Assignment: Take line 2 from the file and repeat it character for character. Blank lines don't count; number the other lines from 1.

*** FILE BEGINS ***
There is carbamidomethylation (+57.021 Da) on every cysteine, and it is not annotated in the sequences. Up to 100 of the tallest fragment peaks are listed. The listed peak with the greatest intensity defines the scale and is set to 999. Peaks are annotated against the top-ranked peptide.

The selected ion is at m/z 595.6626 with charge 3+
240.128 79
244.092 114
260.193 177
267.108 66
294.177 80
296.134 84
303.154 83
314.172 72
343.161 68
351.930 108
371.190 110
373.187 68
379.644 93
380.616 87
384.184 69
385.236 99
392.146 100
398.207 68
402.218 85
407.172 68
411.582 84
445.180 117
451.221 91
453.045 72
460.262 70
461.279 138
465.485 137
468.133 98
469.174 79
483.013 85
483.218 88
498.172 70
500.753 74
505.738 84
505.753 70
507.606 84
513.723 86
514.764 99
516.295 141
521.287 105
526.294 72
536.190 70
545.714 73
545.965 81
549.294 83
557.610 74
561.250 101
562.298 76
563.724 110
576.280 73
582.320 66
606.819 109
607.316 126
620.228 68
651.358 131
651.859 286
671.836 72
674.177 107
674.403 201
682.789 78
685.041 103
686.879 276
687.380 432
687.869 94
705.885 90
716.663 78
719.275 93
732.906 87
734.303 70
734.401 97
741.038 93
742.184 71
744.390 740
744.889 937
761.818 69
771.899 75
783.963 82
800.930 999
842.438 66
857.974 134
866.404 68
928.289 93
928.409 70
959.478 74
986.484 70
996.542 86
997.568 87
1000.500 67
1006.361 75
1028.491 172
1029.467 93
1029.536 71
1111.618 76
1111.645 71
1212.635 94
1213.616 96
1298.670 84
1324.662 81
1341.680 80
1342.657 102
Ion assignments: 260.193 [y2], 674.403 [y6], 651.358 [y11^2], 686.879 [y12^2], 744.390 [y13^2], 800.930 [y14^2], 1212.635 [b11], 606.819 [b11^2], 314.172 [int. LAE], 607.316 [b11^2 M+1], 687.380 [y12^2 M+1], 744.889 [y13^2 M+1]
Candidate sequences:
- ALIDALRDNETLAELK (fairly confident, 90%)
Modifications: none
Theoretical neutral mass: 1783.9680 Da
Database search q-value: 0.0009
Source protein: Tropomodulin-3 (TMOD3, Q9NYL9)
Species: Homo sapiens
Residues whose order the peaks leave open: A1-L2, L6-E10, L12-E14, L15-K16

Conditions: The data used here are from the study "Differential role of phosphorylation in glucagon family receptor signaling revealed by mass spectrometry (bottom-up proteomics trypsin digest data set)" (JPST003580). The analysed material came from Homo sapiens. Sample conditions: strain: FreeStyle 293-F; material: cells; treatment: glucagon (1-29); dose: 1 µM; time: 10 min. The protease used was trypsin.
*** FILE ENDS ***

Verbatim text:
The selected ion is at m/z 595.6626 with charge 3+